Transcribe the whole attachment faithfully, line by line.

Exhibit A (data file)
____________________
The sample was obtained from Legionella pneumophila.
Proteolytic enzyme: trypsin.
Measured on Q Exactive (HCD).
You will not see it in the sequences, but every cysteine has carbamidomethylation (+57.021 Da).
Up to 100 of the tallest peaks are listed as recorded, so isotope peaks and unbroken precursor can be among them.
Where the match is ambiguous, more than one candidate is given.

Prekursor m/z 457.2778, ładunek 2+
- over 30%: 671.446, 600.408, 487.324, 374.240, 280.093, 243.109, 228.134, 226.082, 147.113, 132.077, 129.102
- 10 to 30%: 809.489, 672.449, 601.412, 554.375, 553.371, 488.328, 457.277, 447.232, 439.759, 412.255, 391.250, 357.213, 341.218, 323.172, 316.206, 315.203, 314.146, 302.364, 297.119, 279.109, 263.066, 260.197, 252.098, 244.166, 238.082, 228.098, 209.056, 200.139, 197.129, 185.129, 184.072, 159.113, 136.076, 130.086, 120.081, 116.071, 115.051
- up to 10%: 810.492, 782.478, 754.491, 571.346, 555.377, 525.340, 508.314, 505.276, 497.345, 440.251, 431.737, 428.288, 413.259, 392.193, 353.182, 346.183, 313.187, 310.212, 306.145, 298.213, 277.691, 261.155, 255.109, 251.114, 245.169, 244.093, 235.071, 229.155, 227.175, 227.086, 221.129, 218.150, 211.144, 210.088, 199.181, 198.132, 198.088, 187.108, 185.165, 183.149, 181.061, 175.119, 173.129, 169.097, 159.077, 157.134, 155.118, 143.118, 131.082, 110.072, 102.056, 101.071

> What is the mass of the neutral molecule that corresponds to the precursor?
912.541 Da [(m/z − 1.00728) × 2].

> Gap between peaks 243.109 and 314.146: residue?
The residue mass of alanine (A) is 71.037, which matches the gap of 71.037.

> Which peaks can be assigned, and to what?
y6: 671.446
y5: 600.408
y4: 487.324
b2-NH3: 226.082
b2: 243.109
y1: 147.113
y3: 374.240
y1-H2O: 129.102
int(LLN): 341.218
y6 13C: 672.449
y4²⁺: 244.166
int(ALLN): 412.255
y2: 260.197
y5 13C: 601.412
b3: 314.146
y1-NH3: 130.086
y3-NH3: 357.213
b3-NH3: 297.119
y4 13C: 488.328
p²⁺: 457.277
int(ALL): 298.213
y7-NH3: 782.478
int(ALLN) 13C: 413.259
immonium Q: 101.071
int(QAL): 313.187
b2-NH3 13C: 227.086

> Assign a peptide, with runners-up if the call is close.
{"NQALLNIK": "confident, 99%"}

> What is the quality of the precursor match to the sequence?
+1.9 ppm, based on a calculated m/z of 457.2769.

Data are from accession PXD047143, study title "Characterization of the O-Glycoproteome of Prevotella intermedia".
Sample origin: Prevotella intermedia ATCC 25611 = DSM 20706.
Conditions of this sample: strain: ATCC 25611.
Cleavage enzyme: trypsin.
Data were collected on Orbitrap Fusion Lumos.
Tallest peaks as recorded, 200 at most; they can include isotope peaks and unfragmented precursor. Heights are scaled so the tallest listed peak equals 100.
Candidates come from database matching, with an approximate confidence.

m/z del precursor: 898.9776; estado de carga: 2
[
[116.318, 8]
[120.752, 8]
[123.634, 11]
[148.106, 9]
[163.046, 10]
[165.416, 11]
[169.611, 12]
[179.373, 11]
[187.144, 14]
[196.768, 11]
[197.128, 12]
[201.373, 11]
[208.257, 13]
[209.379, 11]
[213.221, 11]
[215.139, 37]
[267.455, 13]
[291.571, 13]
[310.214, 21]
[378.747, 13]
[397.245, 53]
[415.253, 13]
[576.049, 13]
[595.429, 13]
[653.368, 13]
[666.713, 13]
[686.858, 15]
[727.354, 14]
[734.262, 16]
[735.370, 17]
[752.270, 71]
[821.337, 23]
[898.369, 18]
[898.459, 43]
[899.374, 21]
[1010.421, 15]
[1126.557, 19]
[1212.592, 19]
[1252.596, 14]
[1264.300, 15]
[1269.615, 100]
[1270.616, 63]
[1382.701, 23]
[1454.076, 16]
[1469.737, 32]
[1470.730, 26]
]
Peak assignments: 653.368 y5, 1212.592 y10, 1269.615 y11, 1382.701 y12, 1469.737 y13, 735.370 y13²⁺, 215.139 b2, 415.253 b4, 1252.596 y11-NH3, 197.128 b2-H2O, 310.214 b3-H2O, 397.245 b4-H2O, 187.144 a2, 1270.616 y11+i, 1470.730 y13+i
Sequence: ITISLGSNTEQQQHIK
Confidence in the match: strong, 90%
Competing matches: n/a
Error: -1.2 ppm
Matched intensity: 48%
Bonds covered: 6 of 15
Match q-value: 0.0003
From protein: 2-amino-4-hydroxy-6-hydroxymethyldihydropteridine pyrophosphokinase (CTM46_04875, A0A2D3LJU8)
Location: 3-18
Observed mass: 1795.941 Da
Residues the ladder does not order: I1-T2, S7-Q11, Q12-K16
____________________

The sample was obtained from Legionella pneumophila.
Proteolytic enzyme: trypsin.
Measured on Q Exactive (HCD).
You will not see it in the sequences, but every cysteine has carbamidomethylation (+57.021 Da).
Up to 100 of the tallest peaks are listed as recorded, so isotope peaks and unbroken precursor can be among them.
Where the match is ambiguous, more than one candidate is given.

Prekursor m/z 457.2778, ładunek 2+
- over 30%: 671.446, 600.408, 487.324, 374.240, 280.093, 243.109, 228.134, 226.082, 147.113, 132.077, 129.102
- 10 to 30%: 809.489, 672.449, 601.412, 554.375, 553.371, 488.328, 457.277, 447.232, 439.759, 412.255, 391.250, 357.213, 341.218, 323.172, 316.206, 315.203, 314.146, 302.364, 297.119, 279.109, 263.066, 260.197, 252.098, 244.166, 238.082, 228.098, 209.056, 200.139, 197.129, 185.129, 184.072, 159.113, 136.076, 130.086, 120.081, 116.071, 115.051
- up to 10%: 810.492, 782.478, 754.491, 571.346, 555.377, 525.340, 508.314, 505.276, 497.345, 440.251, 431.737, 428.288, 413.259, 392.193, 353.182, 346.183, 313.187, 310.212, 306.145, 298.213, 277.691, 261.155, 255.109, 251.114, 245.169, 244.093, 235.071, 229.155, 227.175, 227.086, 221.129, 218.150, 211.144, 210.088, 199.181, 198.132, 198.088, 187.108, 185.165, 183.149, 181.061, 175.119, 173.129, 169.097, 159.077, 157.134, 155.118, 143.118, 131.082, 110.072, 102.056, 101.071

> What is the mass of the neutral molecule that corresponds to the precursor?
912.541 Da [(m/z − 1.00728) × 2].

> Gap between peaks 243.109 and 314.146: residue?
The residue mass of alanine (A) is 71.037, which matches the gap of 71.037.

> Which peaks can be assigned, and to what?
y6: 671.446
y5: 600.408
y4: 487.324
b2-NH3: 226.082
b2: 243.109
y1: 147.113
y3: 374.240
y1-H2O: 129.102
int(LLN): 341.218
y6 13C: 672.449
y4²⁺: 244.166
int(ALLN): 412.255
y2: 260.197
y5 13C: 601.412
b3: 314.146
y1-NH3: 130.086
y3-NH3: 357.213
b3-NH3: 297.119
y4 13C: 488.328
p²⁺: 457.277
int(ALL): 298.213
y7-NH3: 782.478
int(ALLN) 13C: 413.259
immonium Q: 101.071
int(QAL): 313.187
b2-NH3 13C: 227.086

> Assign a peptide, with runners-up if the call is close.
{"NQALLNIK": "confident, 99%"}

> What is the quality of the precursor match to the sequence?
+1.9 ppm, based on a calculated m/z of 457.2769.

Data are from accession PXD047143, study title "Characterization of the O-Glycoproteome of Prevotella intermedia".
Sample origin: Prevotella intermedia ATCC 25611 = DSM 20706.
Conditions of this sample: strain: ATCC 25611.
Cleavage enzyme: trypsin.
Data were collected on Orbitrap Fusion Lumos.
Tallest peaks as recorded, 200 at most; they can include isotope peaks and unfragmented precursor. Heights are scaled so the tallest listed peak equals 100.
Candidates come from database matching, with an approximate confidence.

m/z del precursor: 898.9776; estado de carga: 2
[
[116.318, 8]
[120.752, 8]
[123.634, 11]
[148.106, 9]
[163.046, 10]
[165.416, 11]
[169.611, 12]
[179.373, 11]
[187.144, 14]
[196.768, 11]
[197.128, 12]
[201.373, 11]
[208.257, 13]
[209.379, 11]
[213.221, 11]
[215.139, 37]
[267.455, 13]
[291.571, 13]
[310.214, 21]
[378.747, 13]
[397.245, 53]
[415.253, 13]
[576.049, 13]
[595.429, 13]
[653.368, 13]
[666.713, 13]
[686.858, 15]
[727.354, 14]
[734.262, 16]
[735.370, 17]
[752.270, 71]
[821.337, 23]
[898.369, 18]
[898.459, 43]
[899.374, 21]
[1010.421, 15]
[1126.557, 19]
[1212.592, 19]
[1252.596, 14]
[1264.300, 15]
[1269.615, 100]
[1270.616, 63]
[1382.701, 23]
[1454.076, 16]
[1469.737, 32]
[1470.730, 26]
]
Peak assignments: 653.368 y5, 1212.592 y10, 1269.615 y11, 1382.701 y12, 1469.737 y13, 735.370 y13²⁺, 215.139 b2, 415.253 b4, 1252.596 y11-NH3, 197.128 b2-H2O, 310.214 b3-H2O, 397.245 b4-H2O, 187.144 a2, 1270.616 y11+i, 1470.730 y13+i
Sequence: ITISLGSNTEQQQHIK
Confidence in the match: strong, 90%
Competing matches: n/a
Error: -1.2 ppm
Matched intensity: 48%
Bonds covered: 6 of 15
Match q-value: 0.0003
From protein: 2-amino-4-hydroxy-6-hydroxymethyldihydropteridine pyrophosphokinase (CTM46_04875, A0A2D3LJU8)
Location: 3-18
Observed mass: 1795.941 Da
Residues the ladder does not order: I1-T2, S7-Q11, Q12-K16